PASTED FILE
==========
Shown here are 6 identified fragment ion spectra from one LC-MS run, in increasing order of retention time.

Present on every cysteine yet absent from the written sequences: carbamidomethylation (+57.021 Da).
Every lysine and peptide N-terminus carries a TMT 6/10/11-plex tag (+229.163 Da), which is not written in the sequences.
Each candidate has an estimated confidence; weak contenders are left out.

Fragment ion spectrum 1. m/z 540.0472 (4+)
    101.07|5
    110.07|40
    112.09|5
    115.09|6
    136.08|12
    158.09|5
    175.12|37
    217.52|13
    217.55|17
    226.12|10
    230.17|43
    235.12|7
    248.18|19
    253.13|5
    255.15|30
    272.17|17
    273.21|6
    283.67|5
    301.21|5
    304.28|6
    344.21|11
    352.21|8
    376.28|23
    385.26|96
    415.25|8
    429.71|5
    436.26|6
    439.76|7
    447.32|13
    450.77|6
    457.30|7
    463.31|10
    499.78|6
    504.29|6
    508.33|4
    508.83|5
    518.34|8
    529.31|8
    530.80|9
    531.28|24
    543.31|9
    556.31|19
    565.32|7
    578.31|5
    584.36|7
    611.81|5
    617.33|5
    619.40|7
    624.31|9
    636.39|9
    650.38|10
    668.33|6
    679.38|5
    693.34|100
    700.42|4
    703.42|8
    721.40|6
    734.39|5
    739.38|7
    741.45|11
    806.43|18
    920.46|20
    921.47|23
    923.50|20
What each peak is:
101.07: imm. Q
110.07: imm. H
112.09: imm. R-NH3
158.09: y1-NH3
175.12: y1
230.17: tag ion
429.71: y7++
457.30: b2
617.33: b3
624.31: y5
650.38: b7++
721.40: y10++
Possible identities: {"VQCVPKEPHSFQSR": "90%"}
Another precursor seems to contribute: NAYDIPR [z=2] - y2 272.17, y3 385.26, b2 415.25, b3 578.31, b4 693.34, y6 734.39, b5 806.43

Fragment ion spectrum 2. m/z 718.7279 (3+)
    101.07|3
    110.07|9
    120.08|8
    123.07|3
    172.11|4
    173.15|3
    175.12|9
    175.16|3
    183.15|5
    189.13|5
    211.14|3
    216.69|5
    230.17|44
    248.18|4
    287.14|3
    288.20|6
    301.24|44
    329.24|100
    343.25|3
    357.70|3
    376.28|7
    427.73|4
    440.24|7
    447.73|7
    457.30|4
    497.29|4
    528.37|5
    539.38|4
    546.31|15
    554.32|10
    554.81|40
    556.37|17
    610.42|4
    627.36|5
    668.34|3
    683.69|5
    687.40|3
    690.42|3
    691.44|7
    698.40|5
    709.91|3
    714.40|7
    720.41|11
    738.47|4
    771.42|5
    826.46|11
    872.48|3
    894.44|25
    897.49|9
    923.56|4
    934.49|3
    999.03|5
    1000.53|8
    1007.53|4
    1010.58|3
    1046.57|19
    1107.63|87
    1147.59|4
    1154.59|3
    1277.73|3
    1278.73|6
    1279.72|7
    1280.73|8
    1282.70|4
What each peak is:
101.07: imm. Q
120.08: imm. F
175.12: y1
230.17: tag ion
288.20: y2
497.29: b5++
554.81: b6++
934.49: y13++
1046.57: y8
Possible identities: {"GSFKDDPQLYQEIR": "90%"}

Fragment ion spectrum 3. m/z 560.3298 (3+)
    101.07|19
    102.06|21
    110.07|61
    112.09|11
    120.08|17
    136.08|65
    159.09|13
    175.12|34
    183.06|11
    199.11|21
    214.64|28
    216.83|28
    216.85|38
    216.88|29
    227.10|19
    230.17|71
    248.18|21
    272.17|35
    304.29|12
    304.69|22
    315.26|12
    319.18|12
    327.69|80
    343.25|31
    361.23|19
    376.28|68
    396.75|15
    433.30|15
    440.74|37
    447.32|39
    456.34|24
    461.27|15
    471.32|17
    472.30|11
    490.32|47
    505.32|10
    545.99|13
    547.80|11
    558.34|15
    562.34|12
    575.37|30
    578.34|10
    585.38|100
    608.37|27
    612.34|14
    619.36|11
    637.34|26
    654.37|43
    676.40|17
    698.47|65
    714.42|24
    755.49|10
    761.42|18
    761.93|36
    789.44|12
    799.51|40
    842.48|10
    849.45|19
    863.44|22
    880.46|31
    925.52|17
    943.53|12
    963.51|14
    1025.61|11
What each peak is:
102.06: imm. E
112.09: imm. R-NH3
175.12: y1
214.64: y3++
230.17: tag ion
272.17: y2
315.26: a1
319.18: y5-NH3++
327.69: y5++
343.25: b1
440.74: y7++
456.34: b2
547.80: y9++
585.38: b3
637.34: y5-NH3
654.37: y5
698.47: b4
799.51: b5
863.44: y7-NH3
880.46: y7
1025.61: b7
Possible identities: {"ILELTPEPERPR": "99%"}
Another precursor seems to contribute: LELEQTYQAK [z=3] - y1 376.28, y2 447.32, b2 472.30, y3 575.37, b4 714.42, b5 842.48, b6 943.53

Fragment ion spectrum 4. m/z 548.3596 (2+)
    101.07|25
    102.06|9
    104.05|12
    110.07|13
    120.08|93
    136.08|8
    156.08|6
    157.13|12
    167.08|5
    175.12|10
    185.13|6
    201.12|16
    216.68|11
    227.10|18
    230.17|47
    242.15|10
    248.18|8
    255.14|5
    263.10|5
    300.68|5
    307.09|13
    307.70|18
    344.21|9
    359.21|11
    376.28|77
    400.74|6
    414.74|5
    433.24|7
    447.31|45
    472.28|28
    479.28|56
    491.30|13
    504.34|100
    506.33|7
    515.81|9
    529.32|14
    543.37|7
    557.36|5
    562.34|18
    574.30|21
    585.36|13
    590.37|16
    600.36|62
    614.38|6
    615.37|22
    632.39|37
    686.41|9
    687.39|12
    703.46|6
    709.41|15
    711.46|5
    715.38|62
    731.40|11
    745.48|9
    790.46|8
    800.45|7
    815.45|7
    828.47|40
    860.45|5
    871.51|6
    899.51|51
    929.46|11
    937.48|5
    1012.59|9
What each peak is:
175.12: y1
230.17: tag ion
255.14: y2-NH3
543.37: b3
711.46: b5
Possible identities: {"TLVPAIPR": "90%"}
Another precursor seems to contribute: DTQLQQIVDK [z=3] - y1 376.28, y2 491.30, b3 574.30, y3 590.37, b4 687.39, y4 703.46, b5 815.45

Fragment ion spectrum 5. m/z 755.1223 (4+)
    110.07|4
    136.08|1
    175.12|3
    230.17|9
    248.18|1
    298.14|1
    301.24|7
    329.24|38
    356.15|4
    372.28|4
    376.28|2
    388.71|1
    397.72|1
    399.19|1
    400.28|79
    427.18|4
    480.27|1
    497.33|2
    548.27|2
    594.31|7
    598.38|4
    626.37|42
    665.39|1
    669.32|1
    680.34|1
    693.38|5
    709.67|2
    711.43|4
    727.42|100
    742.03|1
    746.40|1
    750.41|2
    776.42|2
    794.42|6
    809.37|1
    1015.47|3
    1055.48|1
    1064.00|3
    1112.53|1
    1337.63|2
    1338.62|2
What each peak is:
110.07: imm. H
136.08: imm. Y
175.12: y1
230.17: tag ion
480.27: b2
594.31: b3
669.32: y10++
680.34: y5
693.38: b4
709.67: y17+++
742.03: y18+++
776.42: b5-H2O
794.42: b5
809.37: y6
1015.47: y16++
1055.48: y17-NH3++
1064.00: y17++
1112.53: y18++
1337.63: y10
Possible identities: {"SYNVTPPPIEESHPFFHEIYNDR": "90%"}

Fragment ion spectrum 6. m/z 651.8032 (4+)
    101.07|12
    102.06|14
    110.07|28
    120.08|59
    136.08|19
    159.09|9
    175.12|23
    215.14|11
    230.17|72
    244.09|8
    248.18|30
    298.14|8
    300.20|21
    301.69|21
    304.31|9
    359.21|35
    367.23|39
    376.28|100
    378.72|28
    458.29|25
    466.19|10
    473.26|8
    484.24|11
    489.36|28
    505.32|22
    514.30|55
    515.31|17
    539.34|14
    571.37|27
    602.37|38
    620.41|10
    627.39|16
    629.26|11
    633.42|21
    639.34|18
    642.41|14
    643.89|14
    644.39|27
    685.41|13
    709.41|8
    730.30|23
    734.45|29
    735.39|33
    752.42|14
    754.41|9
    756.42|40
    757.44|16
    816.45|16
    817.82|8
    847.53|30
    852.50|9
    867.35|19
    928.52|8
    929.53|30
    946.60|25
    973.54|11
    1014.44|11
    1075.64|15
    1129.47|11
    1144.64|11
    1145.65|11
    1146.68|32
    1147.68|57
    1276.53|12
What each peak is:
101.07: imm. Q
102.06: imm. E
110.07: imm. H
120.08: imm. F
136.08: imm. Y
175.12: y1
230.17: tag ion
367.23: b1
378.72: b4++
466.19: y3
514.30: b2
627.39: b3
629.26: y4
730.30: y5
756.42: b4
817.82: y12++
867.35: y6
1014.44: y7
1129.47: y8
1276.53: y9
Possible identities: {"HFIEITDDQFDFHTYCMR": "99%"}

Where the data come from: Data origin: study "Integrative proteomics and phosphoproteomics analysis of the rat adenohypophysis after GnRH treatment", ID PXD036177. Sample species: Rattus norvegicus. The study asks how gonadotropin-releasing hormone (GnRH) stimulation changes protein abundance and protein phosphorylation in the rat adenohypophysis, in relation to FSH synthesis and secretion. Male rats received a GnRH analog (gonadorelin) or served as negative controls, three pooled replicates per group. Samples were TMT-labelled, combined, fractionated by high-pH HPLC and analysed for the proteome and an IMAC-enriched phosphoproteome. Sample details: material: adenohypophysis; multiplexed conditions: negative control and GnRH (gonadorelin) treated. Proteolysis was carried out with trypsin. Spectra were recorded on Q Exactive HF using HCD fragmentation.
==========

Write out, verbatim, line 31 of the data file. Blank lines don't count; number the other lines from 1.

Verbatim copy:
    429.71|5